Spending on management consultants across the public sector has reached a record a record £3bn a year, with an increase of over a third in the past two years, according to new figures released by the National Audit Office.
The increase in spending over the past two years is largely driven by the increased use of consultants by the NHS, where spending has increased 15-fold from £31m to more than £500m in two years.
Central government departments spent £1.8bn of the total, until the end of March 2005, down from a high of £2bn in the previous year.
Another £1bn was spent by the NHS and local government, where much of the money was spent on consultancy work on IT schemes including the NHS IT programme and ID cards.
The NAO says that many of these schemes do not represent value for money and estimate that if proper controls were introduced on the use of consultants, including benchmarking their cost versus internal staff, the government could save over £1bn over the next three years.
The report states that it "is not possible to make an overall assessment of the benefits that have arisen from the money spent on consultants", partly because departments rarely collect any information on what has been achieved.
The report criticises department’s failure to implement existing best practice guidelines on use of consultants or to collect and analyse information on their use of consultants – such as types of services purchased and the procurement route used – to better understand over time their use of consultants and the benefits they bring.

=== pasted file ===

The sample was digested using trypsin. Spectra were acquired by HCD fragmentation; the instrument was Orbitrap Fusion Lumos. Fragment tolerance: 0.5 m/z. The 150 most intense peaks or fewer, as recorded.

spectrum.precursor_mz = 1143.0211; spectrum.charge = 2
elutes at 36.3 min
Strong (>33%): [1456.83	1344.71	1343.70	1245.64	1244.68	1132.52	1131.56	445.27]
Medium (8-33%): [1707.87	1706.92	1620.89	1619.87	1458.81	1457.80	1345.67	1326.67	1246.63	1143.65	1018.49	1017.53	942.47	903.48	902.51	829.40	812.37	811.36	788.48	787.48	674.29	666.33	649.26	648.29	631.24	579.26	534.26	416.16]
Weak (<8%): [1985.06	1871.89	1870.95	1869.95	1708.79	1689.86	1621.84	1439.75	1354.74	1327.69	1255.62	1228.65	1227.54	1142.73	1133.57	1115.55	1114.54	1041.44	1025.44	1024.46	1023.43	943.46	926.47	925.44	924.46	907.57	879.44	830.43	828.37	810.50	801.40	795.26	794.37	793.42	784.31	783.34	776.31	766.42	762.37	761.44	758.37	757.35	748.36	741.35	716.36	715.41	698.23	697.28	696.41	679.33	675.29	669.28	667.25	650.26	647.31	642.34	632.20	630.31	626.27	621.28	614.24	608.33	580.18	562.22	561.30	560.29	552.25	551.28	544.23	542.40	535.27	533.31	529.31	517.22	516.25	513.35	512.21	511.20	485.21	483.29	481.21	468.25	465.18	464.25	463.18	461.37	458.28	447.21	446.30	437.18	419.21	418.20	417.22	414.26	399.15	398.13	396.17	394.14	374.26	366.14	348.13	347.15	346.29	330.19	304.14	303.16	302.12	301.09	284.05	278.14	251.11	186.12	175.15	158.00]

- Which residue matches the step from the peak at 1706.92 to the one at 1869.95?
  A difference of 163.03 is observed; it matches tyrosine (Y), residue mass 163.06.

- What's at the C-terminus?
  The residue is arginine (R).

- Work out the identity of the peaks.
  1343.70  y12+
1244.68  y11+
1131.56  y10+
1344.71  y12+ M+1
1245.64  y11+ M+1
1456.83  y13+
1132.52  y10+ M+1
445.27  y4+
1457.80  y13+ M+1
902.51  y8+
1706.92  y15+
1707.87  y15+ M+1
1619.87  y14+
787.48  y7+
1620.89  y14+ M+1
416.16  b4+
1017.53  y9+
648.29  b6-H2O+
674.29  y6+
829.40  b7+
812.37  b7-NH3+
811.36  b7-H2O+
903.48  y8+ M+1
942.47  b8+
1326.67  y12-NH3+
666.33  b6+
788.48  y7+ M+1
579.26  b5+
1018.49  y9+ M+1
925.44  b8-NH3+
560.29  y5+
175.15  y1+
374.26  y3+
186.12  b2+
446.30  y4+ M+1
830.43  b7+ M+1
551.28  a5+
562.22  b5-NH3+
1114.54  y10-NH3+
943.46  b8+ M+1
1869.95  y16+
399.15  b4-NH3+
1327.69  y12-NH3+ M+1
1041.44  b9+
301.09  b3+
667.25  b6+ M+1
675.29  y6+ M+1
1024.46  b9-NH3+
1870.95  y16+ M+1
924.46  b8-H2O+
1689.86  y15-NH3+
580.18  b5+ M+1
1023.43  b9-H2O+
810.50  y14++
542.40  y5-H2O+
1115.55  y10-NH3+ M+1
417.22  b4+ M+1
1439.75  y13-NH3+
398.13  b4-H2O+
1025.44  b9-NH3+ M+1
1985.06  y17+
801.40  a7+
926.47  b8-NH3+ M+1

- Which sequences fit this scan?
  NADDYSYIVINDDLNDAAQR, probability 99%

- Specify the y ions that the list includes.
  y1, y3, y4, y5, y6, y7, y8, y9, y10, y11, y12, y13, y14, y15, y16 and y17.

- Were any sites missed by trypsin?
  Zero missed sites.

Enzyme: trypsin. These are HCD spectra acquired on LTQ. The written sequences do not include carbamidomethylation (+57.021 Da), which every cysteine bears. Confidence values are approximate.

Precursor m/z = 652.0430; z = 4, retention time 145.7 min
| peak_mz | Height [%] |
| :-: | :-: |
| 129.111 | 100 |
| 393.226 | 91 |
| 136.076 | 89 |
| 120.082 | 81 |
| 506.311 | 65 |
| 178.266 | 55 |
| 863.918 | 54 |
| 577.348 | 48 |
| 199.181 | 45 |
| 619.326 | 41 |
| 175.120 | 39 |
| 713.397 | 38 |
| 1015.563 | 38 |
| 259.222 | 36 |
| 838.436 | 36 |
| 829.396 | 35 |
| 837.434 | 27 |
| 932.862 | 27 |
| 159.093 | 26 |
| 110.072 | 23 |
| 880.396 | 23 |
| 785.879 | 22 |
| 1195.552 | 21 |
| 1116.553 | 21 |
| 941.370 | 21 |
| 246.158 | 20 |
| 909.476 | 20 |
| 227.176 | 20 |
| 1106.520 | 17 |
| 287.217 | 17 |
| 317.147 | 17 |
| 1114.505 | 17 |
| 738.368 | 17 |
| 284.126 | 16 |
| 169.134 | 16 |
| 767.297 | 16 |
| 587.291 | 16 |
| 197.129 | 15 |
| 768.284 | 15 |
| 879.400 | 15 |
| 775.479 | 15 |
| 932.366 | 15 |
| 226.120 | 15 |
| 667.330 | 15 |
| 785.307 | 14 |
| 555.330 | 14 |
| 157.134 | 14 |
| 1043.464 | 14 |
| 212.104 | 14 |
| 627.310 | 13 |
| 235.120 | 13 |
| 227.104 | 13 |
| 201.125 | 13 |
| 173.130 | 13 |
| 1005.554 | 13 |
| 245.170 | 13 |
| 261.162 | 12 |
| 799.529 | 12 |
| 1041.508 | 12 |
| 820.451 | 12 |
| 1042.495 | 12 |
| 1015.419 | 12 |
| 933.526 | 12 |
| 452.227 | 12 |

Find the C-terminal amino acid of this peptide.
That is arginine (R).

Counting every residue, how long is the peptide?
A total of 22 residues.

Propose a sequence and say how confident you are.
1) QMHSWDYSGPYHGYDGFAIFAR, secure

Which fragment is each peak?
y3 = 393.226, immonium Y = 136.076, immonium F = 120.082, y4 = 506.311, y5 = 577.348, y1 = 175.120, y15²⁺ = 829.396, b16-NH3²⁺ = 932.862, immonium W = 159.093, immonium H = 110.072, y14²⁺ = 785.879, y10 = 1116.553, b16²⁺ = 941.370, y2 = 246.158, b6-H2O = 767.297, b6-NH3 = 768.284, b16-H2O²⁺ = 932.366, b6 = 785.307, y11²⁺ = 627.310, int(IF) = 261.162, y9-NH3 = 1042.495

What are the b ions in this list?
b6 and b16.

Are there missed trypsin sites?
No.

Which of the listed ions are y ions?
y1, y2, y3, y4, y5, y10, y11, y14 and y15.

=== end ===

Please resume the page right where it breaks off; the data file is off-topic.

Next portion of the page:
The report singles out the Ministry of Defence for praise for having a good system for comparing using internal staff versus consultants on projects, and has found the average daily cost of a MoD internal consultant is £550 and an external consultant is £1,245.
Other criticisms of Whitehall department’s use of culsultants include failing to make a proper assessment of whether internal resources could be used instead, inadequate controls over single tender contract awards, failure to undertake post-project performance reviews; and failing to plan for and carry out transfer of skills from consultants to internal staff.
For the first time the NAO has defined a consultant as a person employed to supervise and organise projects such as NHS management or IT projects. The definition excludes people brought into government to replace civil servants or where services have been outsourced to other bodies.
The companies that have won the most consultancy work from central government are IBM, £275m; LogicaCMG, £175m, Accenture £130m; and PA consulting, £102m.